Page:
I came across Kairos when I was looking for a facial recognition technology for my app Timeless. Kairos was (and is) the perfect solution because it was easy to integrate and it has the ability to recognize a face within a photo with highest accuracy. The technology was used to help Alzheimer’s patients to identity and recognize their loved ones.
Can you tell us a little bit about Timeless and how you came up with this idea?
EY:Timeless is a simple and easy to use mobile app for Alzheimer’s patients to remember events, stay connected and engaged with friends and family, and to recognize people through automatic facial recognition technology.
My Grandma has Alzheimer’s Disease [and] the illness made her forget many things that were very important to her. We stay connected by sending her photos but she doesn’t always remember who the people in the pictures are because recognizing people and remembering who they are is becoming increasingly difficult. She needs her caregiver to help her remember to do everyday tasks such as taking medication. Her illness is preventing us from staying connected with each other.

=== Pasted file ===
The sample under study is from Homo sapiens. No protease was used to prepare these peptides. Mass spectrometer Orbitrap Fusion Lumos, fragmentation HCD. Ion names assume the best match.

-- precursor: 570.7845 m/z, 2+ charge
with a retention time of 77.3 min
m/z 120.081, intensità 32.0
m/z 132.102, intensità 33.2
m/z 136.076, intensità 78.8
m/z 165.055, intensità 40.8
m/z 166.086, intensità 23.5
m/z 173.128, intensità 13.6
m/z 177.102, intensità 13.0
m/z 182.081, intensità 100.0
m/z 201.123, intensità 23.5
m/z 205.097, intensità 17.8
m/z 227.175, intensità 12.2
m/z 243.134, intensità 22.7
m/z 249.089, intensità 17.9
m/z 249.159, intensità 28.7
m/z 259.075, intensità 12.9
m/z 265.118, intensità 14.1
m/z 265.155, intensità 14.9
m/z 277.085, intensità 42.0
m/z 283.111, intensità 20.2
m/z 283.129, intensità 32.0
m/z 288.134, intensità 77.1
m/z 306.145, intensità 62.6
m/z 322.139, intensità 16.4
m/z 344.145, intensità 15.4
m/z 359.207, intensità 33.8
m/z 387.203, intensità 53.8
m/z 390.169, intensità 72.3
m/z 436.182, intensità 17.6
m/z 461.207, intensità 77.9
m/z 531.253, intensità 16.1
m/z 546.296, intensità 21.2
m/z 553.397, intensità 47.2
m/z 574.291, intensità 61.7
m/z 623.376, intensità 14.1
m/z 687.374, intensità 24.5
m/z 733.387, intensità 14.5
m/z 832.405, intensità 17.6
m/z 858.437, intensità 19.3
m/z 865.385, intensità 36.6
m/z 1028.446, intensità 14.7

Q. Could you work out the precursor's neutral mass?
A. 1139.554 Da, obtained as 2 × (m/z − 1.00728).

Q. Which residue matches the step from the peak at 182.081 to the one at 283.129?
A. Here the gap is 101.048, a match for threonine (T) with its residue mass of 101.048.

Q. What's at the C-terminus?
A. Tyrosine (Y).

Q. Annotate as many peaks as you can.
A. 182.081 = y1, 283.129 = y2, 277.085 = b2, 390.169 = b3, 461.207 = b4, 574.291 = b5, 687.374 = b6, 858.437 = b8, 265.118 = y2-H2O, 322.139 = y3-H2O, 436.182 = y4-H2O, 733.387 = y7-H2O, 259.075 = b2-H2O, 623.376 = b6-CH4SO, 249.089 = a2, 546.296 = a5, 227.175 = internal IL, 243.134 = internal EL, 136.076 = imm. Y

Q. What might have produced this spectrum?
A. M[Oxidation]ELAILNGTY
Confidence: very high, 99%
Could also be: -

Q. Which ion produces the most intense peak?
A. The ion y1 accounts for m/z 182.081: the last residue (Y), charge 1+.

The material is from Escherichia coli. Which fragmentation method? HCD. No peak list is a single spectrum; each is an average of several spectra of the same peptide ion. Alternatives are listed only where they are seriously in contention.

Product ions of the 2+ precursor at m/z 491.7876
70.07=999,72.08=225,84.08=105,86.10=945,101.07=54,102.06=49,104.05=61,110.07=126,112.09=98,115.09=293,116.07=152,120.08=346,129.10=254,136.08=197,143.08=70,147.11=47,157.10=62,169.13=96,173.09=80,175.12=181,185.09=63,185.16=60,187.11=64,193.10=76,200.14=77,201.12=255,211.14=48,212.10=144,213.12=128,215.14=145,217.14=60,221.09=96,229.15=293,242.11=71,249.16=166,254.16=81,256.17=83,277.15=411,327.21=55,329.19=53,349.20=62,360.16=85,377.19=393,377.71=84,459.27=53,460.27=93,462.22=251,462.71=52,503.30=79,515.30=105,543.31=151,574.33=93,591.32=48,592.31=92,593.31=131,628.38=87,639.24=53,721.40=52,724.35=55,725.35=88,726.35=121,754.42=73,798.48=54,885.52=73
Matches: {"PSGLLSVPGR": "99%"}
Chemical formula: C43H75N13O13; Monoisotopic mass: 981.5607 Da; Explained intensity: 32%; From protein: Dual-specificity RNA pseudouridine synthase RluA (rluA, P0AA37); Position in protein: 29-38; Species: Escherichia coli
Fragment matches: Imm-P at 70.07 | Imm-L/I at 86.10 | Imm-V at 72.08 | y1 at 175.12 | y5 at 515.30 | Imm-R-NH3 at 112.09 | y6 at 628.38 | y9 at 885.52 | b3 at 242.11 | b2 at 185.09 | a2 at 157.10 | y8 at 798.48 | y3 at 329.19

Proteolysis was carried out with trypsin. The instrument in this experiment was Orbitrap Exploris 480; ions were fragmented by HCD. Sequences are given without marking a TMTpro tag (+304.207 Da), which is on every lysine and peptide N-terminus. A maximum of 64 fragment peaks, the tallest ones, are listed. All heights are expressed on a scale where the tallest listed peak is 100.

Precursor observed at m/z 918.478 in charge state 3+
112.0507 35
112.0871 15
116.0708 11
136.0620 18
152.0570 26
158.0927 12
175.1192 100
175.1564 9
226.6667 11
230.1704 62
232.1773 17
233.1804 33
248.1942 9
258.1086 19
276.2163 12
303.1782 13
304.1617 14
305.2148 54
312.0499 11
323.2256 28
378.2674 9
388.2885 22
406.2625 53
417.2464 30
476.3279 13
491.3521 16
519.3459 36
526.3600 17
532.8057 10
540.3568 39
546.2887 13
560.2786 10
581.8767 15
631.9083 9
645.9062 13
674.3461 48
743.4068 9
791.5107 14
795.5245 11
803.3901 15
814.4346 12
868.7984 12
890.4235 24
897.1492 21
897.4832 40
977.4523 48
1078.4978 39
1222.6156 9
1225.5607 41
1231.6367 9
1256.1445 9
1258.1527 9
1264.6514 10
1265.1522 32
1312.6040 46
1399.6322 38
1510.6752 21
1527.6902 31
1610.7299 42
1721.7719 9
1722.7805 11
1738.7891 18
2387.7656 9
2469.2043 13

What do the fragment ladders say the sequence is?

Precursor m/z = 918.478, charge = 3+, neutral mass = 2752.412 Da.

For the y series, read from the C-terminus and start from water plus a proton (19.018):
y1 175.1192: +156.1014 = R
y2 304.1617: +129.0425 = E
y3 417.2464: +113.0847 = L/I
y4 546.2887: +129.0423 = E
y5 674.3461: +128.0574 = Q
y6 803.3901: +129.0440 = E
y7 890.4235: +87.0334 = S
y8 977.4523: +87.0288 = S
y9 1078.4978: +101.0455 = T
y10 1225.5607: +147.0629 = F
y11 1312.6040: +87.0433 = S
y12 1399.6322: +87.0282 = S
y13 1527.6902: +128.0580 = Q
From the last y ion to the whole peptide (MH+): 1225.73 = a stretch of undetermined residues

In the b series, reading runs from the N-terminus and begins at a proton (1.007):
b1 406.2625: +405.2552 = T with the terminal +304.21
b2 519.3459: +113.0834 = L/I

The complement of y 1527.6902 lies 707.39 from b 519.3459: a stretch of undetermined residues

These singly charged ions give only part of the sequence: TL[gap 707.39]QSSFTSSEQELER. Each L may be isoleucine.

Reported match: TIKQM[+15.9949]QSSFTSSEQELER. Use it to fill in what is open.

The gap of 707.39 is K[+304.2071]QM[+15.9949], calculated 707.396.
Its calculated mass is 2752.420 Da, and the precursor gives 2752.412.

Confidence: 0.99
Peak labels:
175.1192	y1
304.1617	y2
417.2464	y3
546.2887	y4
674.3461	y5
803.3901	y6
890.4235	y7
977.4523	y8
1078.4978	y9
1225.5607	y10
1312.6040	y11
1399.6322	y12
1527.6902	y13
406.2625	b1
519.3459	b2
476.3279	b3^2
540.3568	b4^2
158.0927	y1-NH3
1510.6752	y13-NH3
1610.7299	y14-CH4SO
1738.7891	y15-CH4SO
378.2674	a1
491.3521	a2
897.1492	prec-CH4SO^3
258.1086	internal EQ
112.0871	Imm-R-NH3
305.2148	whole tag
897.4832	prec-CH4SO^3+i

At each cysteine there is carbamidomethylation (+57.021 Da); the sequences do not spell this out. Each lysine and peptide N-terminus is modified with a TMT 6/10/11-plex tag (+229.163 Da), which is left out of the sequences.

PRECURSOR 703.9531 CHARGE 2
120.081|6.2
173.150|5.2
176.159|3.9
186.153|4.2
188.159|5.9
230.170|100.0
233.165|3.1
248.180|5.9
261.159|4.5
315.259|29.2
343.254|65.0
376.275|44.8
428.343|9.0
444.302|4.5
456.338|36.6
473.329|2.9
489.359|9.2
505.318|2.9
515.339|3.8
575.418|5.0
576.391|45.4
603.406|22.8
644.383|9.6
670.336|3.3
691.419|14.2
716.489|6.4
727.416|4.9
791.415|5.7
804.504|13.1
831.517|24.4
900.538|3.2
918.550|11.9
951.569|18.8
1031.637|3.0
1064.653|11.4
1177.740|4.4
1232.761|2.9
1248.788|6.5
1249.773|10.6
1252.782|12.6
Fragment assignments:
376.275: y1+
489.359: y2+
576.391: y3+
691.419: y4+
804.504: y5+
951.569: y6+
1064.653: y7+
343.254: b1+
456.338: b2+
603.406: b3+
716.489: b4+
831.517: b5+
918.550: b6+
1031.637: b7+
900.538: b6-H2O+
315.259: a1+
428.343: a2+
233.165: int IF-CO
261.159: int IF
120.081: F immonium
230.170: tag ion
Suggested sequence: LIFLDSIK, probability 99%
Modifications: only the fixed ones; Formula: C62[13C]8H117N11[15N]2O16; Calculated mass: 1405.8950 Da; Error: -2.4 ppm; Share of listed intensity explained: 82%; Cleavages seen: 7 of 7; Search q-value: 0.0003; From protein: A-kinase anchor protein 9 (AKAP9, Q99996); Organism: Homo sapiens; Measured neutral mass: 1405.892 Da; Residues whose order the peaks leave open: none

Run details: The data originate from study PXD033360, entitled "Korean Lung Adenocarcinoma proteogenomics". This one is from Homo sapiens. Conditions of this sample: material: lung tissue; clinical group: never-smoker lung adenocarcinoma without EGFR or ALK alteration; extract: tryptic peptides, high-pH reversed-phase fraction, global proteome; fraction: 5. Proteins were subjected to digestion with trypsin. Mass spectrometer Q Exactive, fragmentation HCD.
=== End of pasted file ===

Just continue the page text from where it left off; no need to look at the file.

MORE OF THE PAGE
After doing extensive market research, I found out that none of the apps on the market related to Alzheimer’s disease are targeted for the patients themselves. The available apps only targeted caregivers seeking help or people who want to learn more about the disease. I wanted to leverage the power of artificial intelligence and mobile technology to help Alzheimer’s patients like my Grandma stay connected with friends and family.
How did you find out about Kairos and our technology?
EY: Early last year, when I started to develop the prototype of Timeless, I was looking for platforms for facial recognition. For Timeless, I needed a facial recognition service that could recognize who a person is in a photo rather than recognizing whether there is/are person(s) in it.